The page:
The theory I tend to operate under I think of as "biased naive consequentialism", where I do naive consequentialism- estimating out as far as I can see easily- then introduce heavy bias against things which are likely to have untracked bad consequences, e.g. lying, theft. (I kind of am amused by how all the adjectives in the description are negative ones.). But under a sufficiently massive difference, sure, I'd lie to an axe murderer. This means there is a "price", somewhere. This is probably most similar to the concept of "way utilitarianism", which I think is way better than either act or rule utilitarianism, and is discussed as a sort of steelman of Mohist ideas (https://plato.stanford.edu/entries/mohism/).

One of the things I take from the thinking around the non-central fallacy aka the worst argument in the world (http://lesswrong.com/lw/e95/the_noncentral_fallacy_the_worst_argument_in_the/) is that one should smoothly reduce the strength of such biases for examples which are very atypical of the circumstances the bias was intended for, so as to not have weird sharp edges near category borders.

All this is to say that in weird extreme edge cases, under conditions of perfect knowledge, I think what people do is not important. It's okay to have a price. But in the central cases, in actual life, I think they should have either a very strong bias against deception and for viewing deceptive behaviour poorly, or an outright deontological prohibition if they can't reliably maintain that.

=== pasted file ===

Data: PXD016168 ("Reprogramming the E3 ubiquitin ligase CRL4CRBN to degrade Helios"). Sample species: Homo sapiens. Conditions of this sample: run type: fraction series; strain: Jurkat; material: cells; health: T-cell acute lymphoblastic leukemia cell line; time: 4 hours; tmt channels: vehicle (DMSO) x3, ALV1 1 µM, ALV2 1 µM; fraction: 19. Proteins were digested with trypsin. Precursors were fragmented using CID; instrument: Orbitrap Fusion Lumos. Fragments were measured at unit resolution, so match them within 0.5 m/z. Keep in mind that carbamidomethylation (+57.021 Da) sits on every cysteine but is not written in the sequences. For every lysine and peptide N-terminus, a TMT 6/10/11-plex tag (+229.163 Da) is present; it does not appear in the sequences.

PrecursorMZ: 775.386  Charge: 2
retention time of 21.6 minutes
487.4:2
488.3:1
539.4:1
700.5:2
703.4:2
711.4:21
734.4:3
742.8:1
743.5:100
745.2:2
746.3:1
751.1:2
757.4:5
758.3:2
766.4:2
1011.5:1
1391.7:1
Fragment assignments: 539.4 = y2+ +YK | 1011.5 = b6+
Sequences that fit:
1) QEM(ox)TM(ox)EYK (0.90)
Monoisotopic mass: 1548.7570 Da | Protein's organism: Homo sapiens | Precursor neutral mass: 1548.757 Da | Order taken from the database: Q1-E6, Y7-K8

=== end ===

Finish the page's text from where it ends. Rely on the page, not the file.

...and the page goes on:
If I was to say one thing I think is a big problem, it's that in practice some people's price seems to be only able to be infinite or zero (or even negative- a lot of people seem to get tempted by cool "ends justify means" arguments which don't even look prima facie like they'd actually have positive utility. I mean, trading discourse and growth for money in a nascent movement is, um, even naive utilitarianism can track far enough out to see the problems there, you have to have an intuitive preference for deception to favour it).

I disagree with you in that I think infinite works fine almost always, so it wouldn't be a big problem if everyone had that- I'd be very happy if all the people who had their price to cheat at around zero moved it to infinite. But I agree with you in that infinite isn't actually the correct answer for an ideal unbiased reasoner, just not that this should affect how humans behave while under the normal circumstances that are the work of the EA movement.